For retailers, the most lucrative time of the year has arrived: the holiday shopping season. And if the latest forecasts are accurate, they have reason to celebrate.
Survey data points to a strong 2016 holiday shopping season, with Americans planning to spend an average of $935.58, according to a survey by the National Retail Federation. The same survey finds that, overall, sales are expected to be up 3.6 percent to $655.8 billion.
The ways in which people shop and the amount that they plan to spend continues to shift, though, so let’s take a look at what to expect this season.
Online sales will increase.
“Cyber Monday” might be a bit of an outdated term to describe the first Monday after Thanksgiving, but it’s still a much-anticipated day of sales, free shipping, and other online shopping deals.
In fact, this year Cyber Monday was the largest online sales day in history and for the first time, exceeded Black Friday in terms of popularity, according to Mashable. Black Friday generated a record $3.34 billion (over 21 percent growth compared with 2015), and Cyber Monday topped it, generating $3.45 billion (about 12 percent more than last year).
The NRF predicts that online sales will hit $117 billion this year, an increase of seven to 10 percent over 2015.
Millennials are spending more.
Millennials are growing up, and that translates into a bump in holiday spending. This year, they plan to spend an average of $1,427, up 33 percent from $1,072 in 2015, according to the Rubicon Project. Fifty-four percent of millennials plan to spend more than they did last year, and they’re going to make at least half of their purchases on a mobile device. Twenty-eight percent don’t plan to do any of their shopping in stores this year.
As for what they’re buying, 74 percent plan to purchase apparel and accessories, 66 percent are going to buy video games, and 65 percent are going to pick up gift cards.
Shoppers are treating themselves.
It’s a given that consumers are going to purchase gifts for others, but this year, nearly six in 10 are also planning to buy for themselves. They’re expected to spend an average of $139.61 on themselves, up four percent from last year, according to the NRF survey.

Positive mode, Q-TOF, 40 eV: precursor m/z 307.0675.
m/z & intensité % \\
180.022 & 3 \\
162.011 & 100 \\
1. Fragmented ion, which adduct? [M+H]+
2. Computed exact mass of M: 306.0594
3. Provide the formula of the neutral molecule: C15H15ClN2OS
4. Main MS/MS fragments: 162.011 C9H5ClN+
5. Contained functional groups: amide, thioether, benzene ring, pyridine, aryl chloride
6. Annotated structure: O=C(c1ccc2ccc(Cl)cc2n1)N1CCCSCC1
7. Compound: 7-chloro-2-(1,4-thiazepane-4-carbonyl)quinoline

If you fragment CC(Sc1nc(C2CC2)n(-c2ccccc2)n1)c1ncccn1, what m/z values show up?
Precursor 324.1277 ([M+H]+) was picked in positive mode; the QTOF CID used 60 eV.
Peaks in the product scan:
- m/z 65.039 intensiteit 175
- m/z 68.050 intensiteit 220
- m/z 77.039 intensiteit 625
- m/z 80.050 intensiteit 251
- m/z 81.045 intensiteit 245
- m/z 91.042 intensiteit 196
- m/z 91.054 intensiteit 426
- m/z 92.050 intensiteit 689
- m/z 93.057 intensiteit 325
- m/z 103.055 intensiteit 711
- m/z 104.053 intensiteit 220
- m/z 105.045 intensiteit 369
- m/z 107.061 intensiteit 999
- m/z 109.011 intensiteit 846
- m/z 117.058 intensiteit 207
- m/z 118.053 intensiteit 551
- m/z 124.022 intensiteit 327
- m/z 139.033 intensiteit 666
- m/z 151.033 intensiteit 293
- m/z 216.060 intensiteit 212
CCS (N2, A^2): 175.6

In the 13 years the NRF has conducted the survey, this is the second-highest level of projected personal spending.
Men are outspending women.
It’s actually the men who are spending more on holiday shopping. The Rubicon Project found that men plan to spend an average of $1,360, compared to $1,028 for women. Male parents plan to spend $568 per child, compared with the $429 each that women are expected to spend.
However, women might also just be more conscientious shoppers: They are 73 percent more likely to look for deals and 84 percent more likely to comparison shop than men.
Shoppers are starting early.
There will always be last-minute shoppers, but the early birds are setting a solid example for the procrastinators. In an NRF survey, 41 percent of respondents said they started shopping in October or earlier, and the same percentage said they’ll start in November, while 18 percent will begin in December.
The reasons for starting early? Sixty-three percent said they’re trying to spread out their budgets and 49 percent are trying to avoid crowds and last-minute shopping stress (in other words, they’re trying to get away from the procrastinators).
As you plan your holiday marketing efforts, all of these trends are important things to take into consideration. It may alter which channels (like social media or email marketing) you choose to double down on, and what type of promotions you offer.
To make sure you’re maximizing holiday sales, read our ebook “Holiday Marketing Ideas A-Z.”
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